Getting a different view of the grid literally became possible with the invention of airplanes. They provided a new viewpoint, which has proven to be a valuable tool for humanity and the power industry.
Utility aeronautics has become much like a Swiss Army knife with all its multi-tool functionality. Airplanes, helicopters, drones and even satellites are used to perform tasks such as inspections, surveying, construction, maintenance and vegetation management, and the list is growing constantly. With the millions of miles of transmission and distribution lines worldwide, how else can utilities keep up with the demands of a reliable grid?
When subtransmission lines are included, the total amount of wire in the air becomes staggering. If that is not enough, individual transmission lines are becoming longer, which is a challenge in itself. These singular lines are built to extreme lengths, linking remote generation with distant load centers such as the 1,480-mile Rio Madeira line in Brazil, the 1,300-mile Jinping-Sunan line in China, the 1,055-mile Inga-Kolwezi line in Congo and the 900-mile Talcher-Kolar line in India.
All transmission requires continued attention throughout the design life, but when lines are as long as those, maintaining one line can be a full-time job in itself. The power industry needs aeronautical technology to meet this challenge. It is surprising how many external factors affect the condition of transmission line components. Probably the most famous problem areas are vegetation encroachment followed by dynamic loadings, but subtler issues such as loose hardware, broken insulators, damaged conductors and structural aging also keep maintenance crews busy.
The difficulty is finding these elusive glitches before they become major problems. Back in the day, linemen performed shake and rattle inspections of the towers on the line, but there are not enough linemen and there is not enough time to conduct inspections that way today. It is no wonder utilities have become so dependent on calling in air support. It has become one of the most important resources in the never-ending process of patrol, identification and repair.
Airplanes provided a unique vantage point that changed everything. They allowed assessments of transmission line rights-of-way (ROW) much faster than utilities could have ever performed them on the ground. One of the earliest reported aerial inspections of a transmission line took place in 1920. The Tennessee Power Company had a high-tension power transmission line running from Chattanooga to Nashville that was selected for a test of the airborne inspection process. A Curtiss Oriole biplane was sent up with a pilot and two linemen to make the line inspection.
The results were so positive that Tennessee Power’s general superintendent recommended continuing aerial inspections on other transmission lines and that the utility buy an airplane for line patrols. Other utilities also adopted patrolling lines with airplanes, and a new tool flew into the industry’s toolbox — but this was just the tip of the iceberg.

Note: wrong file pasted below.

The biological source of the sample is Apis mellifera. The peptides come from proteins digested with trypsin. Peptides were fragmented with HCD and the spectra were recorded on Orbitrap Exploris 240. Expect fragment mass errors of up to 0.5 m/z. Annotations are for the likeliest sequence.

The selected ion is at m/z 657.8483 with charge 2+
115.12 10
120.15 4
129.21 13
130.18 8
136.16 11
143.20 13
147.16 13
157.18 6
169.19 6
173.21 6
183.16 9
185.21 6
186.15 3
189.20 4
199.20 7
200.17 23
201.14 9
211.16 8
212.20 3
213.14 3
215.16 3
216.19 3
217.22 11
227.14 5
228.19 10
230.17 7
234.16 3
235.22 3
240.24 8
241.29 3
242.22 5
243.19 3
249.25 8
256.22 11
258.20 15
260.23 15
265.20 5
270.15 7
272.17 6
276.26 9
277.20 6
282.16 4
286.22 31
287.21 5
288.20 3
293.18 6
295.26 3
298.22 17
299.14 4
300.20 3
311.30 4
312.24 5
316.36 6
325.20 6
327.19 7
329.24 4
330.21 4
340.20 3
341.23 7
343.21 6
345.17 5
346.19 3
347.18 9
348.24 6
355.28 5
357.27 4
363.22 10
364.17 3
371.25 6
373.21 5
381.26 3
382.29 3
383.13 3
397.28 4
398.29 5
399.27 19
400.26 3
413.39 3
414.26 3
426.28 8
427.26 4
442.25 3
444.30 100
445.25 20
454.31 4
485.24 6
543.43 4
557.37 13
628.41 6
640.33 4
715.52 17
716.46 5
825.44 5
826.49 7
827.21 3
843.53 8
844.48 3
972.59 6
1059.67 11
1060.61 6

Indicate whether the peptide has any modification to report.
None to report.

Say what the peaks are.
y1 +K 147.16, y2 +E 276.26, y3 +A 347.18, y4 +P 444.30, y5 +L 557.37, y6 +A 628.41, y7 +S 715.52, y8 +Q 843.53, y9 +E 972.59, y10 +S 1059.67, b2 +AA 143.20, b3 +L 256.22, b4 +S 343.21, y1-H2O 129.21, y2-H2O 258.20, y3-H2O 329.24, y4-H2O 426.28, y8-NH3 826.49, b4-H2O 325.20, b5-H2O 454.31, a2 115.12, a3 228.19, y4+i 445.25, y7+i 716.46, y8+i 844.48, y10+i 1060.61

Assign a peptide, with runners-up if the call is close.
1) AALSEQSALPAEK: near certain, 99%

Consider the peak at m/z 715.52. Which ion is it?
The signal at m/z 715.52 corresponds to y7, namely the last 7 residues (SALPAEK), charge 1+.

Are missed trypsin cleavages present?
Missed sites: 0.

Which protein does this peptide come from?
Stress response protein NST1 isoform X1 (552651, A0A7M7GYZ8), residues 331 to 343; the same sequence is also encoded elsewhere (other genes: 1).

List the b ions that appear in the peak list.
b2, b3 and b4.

The airplane was great, but it could not get up close. Then the helicopter came along. In 1949, Ontario Hydro (now Hydro One Networks Inc.) became the first utility in North America to purchase a helicopter for transmission line patrols. Other utilities saw the same value the Canadian utility saw, and helicopter line patrols quickly became routine. But it did not stop there.
These whirlybirds can fly fast or slow depending on what is needed during a line patrol. They also can stop and hover at any point, but their real potential was not fully realized until turbo-powered helicopters became available in the 1960s. The more powerful engines meant choppers were able to lift much heavier payloads, and the flying crane was born. This adaptation moved helicopter line construction from concept to reality.
Construction companies added these helicopters and shortened construction time while increasing efficiency, which reduced costs. The helicopters also made tough projects workable. Great Basin Transmission South and NV Energy recently completed such a project. Their 500-kV transmission line project, referred to as One Nevada (ON), had to cross challenging terrain (desert and mountains) with demanding climate conditions. Sturgeon Electric implemented its ground crews with helicopter support, and the 231-mile line was built quickly and cost-effectively with minimal environmental impacts.
Some projects defy traditional construction methods, so much so the average engineer may think of them as unfeasible, but today’s technology combined with innovative problem solving can tame the extreme. India’s Ministry of Power has such a transmission project, the Northern Region System Strengthening Scheme. The line will run from Punjab to the Kashmir Valley through dense forests and the snowbound, avalanche-prone Himalayan ranges.
Sterlite Power Grid Ventures and Burns & McDonnell International teamed up on this demanding project along with Erickson Inc. The 280-mile, 2,400-kV Jalandhar-Jammu-Kashmir transmission line will incorporate Erickson’s S64 Aircrane heavy-lift helicopters, micropile foundations and prefabricated towers.